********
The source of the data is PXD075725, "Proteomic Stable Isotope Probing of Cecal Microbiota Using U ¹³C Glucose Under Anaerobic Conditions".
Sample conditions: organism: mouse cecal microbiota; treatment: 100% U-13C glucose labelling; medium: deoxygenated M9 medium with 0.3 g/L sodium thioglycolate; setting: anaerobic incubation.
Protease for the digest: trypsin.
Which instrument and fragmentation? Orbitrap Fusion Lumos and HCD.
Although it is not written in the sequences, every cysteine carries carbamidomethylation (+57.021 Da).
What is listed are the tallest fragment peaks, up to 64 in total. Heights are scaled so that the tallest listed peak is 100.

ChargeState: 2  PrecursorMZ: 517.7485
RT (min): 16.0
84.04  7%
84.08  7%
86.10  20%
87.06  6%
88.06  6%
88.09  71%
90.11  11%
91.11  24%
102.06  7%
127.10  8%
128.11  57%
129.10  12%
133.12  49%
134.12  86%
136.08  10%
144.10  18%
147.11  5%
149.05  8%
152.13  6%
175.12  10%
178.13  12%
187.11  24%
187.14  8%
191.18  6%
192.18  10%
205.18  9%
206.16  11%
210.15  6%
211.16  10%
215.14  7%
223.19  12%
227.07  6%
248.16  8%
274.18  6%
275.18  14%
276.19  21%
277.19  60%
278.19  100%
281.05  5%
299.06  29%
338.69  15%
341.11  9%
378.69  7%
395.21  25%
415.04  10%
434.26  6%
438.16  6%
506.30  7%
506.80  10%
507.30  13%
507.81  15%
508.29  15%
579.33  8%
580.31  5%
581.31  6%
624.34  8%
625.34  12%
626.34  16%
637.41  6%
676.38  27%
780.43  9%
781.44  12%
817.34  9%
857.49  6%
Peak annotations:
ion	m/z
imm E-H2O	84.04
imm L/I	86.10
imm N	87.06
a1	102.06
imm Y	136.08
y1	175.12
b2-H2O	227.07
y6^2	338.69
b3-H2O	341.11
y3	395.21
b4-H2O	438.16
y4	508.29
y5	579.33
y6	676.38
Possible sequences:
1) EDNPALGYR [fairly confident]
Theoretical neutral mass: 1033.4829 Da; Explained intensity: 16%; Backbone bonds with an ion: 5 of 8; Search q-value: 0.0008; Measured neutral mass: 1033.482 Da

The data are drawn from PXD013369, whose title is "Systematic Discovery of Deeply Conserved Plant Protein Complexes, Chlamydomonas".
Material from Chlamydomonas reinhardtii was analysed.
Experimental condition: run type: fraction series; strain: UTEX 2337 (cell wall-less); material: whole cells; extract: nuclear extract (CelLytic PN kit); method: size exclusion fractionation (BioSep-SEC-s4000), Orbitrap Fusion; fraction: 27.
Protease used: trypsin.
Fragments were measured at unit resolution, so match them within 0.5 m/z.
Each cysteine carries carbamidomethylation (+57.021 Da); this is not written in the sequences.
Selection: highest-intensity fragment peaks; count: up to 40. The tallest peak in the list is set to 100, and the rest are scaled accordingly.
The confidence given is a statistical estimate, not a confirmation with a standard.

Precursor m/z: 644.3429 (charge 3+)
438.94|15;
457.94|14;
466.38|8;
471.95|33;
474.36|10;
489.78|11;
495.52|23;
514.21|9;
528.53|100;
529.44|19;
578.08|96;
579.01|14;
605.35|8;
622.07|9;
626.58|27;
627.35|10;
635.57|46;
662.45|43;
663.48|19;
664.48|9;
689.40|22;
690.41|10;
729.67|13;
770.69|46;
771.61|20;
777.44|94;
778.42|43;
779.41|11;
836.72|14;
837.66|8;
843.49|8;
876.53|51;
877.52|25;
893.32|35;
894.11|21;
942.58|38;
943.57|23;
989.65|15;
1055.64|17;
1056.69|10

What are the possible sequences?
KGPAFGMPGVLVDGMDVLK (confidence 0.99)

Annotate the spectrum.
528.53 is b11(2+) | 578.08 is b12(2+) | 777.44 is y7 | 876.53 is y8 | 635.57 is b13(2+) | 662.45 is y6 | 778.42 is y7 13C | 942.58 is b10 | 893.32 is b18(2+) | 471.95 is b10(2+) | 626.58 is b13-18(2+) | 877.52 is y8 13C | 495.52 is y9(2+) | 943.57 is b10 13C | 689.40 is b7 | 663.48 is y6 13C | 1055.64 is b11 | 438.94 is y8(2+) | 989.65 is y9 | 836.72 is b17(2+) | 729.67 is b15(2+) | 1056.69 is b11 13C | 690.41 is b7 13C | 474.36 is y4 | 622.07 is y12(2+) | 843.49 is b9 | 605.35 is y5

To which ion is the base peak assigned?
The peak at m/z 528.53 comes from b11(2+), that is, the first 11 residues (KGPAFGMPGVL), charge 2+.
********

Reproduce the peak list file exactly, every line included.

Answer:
The source of the data is PXD075725, "Proteomic Stable Isotope Probing of Cecal Microbiota Using U ¹³C Glucose Under Anaerobic Conditions".
Sample conditions: organism: mouse cecal microbiota; treatment: 100% U-13C glucose labelling; medium: deoxygenated M9 medium with 0.3 g/L sodium thioglycolate; setting: anaerobic incubation.
Protease for the digest: trypsin.
Which instrument and fragmentation? Orbitrap Fusion Lumos and HCD.
Although it is not written in the sequences, every cysteine carries carbamidomethylation (+57.021 Da).
What is listed are the tallest fragment peaks, up to 64 in total. Heights are scaled so that the tallest listed peak is 100.

ChargeState: 2  PrecursorMZ: 517.7485
RT (min): 16.0
84.04  7%
84.08  7%
86.10  20%
87.06  6%
88.06  6%
88.09  71%
90.11  11%
91.11  24%
102.06  7%
127.10  8%
128.11  57%
129.10  12%
133.12  49%
134.12  86%
136.08  10%
144.10  18%
147.11  5%
149.05  8%
152.13  6%
175.12  10%
178.13  12%
187.11  24%
187.14  8%
191.18  6%
192.18  10%
205.18  9%
206.16  11%
210.15  6%
211.16  10%
215.14  7%
223.19  12%
227.07  6%
248.16  8%
274.18  6%
275.18  14%
276.19  21%
277.19  60%
278.19  100%
281.05  5%
299.06  29%
338.69  15%
341.11  9%
378.69  7%
395.21  25%
415.04  10%
434.26  6%
438.16  6%
506.30  7%
506.80  10%
507.30  13%
507.81  15%
508.29  15%
579.33  8%
580.31  5%
581.31  6%
624.34  8%
625.34  12%
626.34  16%
637.41  6%
676.38  27%
780.43  9%
781.44  12%
817.34  9%
857.49  6%
Peak annotations:
ion	m/z
imm E-H2O	84.04
imm L/I	86.10
imm N	87.06
a1	102.06
imm Y	136.08
y1	175.12
b2-H2O	227.07
y6^2	338.69
b3-H2O	341.11
y3	395.21
b4-H2O	438.16
y4	508.29
y5	579.33
y6	676.38
Possible sequences:
1) EDNPALGYR [fairly confident]
Theoretical neutral mass: 1033.4829 Da; Explained intensity: 16%; Backbone bonds with an ion: 5 of 8; Search q-value: 0.0008; Measured neutral mass: 1033.482 Da

The data are drawn from PXD013369, whose title is "Systematic Discovery of Deeply Conserved Plant Protein Complexes, Chlamydomonas".
Material from Chlamydomonas reinhardtii was analysed.
Experimental condition: run type: fraction series; strain: UTEX 2337 (cell wall-less); material: whole cells; extract: nuclear extract (CelLytic PN kit); method: size exclusion fractionation (BioSep-SEC-s4000), Orbitrap Fusion; fraction: 27.
Protease used: trypsin.
Fragments were measured at unit resolution, so match them within 0.5 m/z.
Each cysteine carries carbamidomethylation (+57.021 Da); this is not written in the sequences.
Selection: highest-intensity fragment peaks; count: up to 40. The tallest peak in the list is set to 100, and the rest are scaled accordingly.
The confidence given is a statistical estimate, not a confirmation with a standard.

Precursor m/z: 644.3429 (charge 3+)
438.94|15;
457.94|14;
466.38|8;
471.95|33;
474.36|10;
489.78|11;
495.52|23;
514.21|9;
528.53|100;
529.44|19;
578.08|96;
579.01|14;
605.35|8;
622.07|9;
626.58|27;
627.35|10;
635.57|46;
662.45|43;
663.48|19;
664.48|9;
689.40|22;
690.41|10;
729.67|13;
770.69|46;
771.61|20;
777.44|94;
778.42|43;
779.41|11;
836.72|14;
837.66|8;
843.49|8;
876.53|51;
877.52|25;
893.32|35;
894.11|21;
942.58|38;
943.57|23;
989.65|15;
1055.64|17;
1056.69|10

What are the possible sequences?
KGPAFGMPGVLVDGMDVLK (confidence 0.99)

Annotate the spectrum.
528.53 is b11(2+) | 578.08 is b12(2+) | 777.44 is y7 | 876.53 is y8 | 635.57 is b13(2+) | 662.45 is y6 | 778.42 is y7 13C | 942.58 is b10 | 893.32 is b18(2+) | 471.95 is b10(2+) | 626.58 is b13-18(2+) | 877.52 is y8 13C | 495.52 is y9(2+) | 943.57 is b10 13C | 689.40 is b7 | 663.48 is y6 13C | 1055.64 is b11 | 438.94 is y8(2+) | 989.65 is y9 | 836.72 is b17(2+) | 729.67 is b15(2+) | 1056.69 is b11 13C | 690.41 is b7 13C | 474.36 is y4 | 622.07 is y12(2+) | 843.49 is b9 | 605.35 is y5

To which ion is the base peak assigned?
The peak at m/z 528.53 comes from b11(2+), that is, the first 11 residues (KGPAFGMPGVL), charge 2+.